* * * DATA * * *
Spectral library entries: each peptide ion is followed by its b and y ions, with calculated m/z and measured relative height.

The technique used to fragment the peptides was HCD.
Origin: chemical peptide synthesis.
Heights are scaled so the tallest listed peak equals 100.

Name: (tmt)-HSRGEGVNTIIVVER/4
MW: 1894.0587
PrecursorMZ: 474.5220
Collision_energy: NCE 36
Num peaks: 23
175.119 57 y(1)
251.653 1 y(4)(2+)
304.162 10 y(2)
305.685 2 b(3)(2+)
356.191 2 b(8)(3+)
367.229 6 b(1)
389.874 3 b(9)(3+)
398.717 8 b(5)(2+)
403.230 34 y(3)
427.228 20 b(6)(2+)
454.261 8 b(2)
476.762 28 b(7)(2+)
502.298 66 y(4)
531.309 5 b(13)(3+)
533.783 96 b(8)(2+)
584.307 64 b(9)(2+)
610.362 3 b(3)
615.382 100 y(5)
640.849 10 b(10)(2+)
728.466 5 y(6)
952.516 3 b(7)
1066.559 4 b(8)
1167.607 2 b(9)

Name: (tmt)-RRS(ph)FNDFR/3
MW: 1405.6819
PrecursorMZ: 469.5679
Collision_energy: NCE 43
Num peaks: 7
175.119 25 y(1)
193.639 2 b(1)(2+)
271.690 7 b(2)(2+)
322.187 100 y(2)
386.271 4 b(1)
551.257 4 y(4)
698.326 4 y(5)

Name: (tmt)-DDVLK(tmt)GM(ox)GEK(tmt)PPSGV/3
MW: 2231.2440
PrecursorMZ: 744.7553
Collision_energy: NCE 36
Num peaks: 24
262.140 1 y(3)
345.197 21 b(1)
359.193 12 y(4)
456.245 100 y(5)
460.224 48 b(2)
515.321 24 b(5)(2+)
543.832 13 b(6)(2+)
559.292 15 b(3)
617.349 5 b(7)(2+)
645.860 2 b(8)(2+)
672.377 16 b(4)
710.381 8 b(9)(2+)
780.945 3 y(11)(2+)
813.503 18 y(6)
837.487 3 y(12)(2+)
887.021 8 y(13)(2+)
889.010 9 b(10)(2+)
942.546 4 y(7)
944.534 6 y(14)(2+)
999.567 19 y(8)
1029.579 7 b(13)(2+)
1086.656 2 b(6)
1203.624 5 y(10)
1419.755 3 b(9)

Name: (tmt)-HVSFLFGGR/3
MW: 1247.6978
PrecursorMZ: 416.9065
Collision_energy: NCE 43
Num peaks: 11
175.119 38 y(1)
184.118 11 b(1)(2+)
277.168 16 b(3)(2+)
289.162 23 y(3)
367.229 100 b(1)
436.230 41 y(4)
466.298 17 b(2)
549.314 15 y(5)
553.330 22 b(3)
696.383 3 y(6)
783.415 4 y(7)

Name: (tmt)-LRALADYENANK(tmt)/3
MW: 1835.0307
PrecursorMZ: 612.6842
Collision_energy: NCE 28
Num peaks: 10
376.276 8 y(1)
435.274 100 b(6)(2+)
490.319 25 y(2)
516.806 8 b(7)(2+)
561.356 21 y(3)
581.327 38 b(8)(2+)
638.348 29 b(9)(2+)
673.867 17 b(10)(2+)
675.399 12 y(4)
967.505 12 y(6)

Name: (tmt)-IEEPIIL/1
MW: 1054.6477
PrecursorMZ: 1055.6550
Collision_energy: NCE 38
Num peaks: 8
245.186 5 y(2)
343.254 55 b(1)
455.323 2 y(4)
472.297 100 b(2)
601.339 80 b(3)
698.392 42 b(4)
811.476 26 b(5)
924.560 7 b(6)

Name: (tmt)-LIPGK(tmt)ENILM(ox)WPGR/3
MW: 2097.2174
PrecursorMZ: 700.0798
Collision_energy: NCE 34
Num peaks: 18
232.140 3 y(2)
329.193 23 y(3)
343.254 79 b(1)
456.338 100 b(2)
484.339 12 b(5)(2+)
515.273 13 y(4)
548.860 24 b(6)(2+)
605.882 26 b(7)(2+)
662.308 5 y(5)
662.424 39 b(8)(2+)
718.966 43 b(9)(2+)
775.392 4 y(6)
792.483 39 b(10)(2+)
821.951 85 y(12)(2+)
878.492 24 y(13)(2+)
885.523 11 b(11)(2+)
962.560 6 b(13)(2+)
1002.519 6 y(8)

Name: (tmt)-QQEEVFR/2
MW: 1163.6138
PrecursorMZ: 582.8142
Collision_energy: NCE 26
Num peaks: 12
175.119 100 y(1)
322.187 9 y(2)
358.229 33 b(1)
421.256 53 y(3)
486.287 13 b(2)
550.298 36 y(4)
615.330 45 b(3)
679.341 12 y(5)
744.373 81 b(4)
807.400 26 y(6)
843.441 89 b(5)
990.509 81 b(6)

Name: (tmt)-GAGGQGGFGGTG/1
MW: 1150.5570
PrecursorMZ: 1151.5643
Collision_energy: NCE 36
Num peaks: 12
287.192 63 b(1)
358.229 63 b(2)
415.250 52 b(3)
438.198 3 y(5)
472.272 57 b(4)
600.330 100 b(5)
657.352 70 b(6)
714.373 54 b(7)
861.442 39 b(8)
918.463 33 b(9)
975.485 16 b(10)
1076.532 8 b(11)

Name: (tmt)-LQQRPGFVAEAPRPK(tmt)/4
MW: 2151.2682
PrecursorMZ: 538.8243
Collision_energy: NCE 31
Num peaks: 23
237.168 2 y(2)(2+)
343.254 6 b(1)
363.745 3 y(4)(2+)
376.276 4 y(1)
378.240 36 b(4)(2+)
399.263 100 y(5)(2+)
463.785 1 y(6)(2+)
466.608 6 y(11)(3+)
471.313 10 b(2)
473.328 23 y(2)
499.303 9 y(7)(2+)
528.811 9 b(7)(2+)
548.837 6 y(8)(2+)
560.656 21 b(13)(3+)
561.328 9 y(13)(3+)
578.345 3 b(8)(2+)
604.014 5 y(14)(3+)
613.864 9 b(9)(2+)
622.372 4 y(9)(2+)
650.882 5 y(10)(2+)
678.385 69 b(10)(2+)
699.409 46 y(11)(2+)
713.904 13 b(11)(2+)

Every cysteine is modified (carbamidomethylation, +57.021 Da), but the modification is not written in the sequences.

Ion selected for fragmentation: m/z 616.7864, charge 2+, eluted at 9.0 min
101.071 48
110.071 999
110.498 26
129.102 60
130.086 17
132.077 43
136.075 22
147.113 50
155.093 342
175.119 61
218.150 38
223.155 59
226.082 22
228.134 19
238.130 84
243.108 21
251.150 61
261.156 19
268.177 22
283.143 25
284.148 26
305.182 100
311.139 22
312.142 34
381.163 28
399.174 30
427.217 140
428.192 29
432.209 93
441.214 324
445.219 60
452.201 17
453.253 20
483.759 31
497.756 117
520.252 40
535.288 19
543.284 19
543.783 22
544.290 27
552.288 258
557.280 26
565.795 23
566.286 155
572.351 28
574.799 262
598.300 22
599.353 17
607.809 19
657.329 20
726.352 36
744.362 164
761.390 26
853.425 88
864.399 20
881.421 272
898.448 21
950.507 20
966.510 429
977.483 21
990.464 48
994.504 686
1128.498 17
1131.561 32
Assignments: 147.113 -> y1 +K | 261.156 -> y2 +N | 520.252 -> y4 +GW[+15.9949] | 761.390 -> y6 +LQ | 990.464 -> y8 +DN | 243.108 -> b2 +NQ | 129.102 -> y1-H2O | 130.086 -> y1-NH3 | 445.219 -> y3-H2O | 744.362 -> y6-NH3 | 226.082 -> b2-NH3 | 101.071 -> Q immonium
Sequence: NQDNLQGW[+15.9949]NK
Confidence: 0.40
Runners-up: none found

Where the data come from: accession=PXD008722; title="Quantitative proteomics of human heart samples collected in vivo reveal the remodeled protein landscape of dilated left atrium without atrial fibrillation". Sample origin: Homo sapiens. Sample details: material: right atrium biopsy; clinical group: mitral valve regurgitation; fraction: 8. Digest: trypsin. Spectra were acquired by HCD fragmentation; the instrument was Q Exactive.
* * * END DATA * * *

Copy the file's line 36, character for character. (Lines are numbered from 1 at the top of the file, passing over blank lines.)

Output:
Collision_energy: NCE 43